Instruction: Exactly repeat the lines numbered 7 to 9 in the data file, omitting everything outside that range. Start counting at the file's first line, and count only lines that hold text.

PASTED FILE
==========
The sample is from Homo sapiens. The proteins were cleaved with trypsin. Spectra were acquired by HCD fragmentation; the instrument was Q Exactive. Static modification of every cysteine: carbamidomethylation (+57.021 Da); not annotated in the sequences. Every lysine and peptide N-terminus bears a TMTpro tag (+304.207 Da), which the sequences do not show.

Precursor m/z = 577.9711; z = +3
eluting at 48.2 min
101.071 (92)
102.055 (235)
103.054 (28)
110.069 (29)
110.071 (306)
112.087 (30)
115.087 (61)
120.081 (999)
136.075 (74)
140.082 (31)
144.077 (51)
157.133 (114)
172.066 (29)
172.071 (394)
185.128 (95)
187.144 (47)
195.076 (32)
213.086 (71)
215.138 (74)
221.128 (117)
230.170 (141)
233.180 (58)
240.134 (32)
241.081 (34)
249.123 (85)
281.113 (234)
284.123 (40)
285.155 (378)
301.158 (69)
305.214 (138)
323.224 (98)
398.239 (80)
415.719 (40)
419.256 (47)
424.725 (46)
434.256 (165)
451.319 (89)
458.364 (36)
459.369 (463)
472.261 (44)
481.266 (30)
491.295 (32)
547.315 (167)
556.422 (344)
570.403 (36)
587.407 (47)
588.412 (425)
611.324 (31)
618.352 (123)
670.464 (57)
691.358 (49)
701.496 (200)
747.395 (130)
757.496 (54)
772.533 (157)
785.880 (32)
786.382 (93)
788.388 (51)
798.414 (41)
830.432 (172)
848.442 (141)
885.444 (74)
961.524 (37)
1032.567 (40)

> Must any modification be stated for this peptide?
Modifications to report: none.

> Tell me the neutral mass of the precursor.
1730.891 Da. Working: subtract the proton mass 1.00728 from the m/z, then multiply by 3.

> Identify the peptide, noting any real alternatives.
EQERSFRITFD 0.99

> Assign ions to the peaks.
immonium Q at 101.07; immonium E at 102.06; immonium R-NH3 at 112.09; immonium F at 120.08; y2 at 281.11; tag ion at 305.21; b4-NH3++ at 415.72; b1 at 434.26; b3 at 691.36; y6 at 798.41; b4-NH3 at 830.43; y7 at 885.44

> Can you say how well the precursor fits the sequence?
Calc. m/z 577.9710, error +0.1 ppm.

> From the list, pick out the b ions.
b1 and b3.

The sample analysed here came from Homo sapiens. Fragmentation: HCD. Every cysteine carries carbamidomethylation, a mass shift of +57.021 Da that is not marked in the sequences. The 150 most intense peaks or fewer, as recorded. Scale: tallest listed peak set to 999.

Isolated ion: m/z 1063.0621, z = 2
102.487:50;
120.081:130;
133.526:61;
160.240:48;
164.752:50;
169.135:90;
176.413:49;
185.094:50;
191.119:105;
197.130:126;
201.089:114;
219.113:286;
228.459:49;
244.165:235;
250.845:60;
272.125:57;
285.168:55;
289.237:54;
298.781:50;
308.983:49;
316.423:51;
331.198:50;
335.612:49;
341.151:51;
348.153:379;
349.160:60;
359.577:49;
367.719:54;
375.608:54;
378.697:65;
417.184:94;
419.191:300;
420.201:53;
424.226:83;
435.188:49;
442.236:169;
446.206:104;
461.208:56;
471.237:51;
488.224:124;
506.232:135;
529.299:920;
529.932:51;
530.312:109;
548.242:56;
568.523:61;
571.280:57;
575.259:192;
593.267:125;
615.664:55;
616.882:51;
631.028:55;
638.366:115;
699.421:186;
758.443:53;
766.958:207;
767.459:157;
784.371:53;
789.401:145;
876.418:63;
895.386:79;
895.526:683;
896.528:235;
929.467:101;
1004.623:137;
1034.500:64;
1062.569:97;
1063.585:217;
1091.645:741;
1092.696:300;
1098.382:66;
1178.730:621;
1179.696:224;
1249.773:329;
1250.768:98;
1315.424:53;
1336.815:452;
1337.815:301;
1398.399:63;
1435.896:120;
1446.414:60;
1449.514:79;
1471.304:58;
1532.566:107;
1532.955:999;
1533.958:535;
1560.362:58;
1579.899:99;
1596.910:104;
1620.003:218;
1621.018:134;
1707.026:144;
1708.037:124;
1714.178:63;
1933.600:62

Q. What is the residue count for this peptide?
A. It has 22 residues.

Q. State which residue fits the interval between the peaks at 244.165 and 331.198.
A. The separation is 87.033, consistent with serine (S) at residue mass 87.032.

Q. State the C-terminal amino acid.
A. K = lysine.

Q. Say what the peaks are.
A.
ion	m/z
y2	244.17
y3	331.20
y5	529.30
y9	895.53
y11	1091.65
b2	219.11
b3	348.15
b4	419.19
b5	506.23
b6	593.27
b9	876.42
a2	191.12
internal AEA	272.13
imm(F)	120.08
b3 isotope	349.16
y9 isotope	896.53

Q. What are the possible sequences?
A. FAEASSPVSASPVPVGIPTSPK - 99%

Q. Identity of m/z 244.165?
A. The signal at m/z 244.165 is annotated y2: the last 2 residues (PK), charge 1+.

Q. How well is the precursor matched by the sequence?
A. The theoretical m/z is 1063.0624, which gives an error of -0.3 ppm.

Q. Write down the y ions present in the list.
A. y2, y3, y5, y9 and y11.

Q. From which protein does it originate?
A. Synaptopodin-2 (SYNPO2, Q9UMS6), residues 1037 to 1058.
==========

110.069 (29)
110.071 (306)
112.087 (30)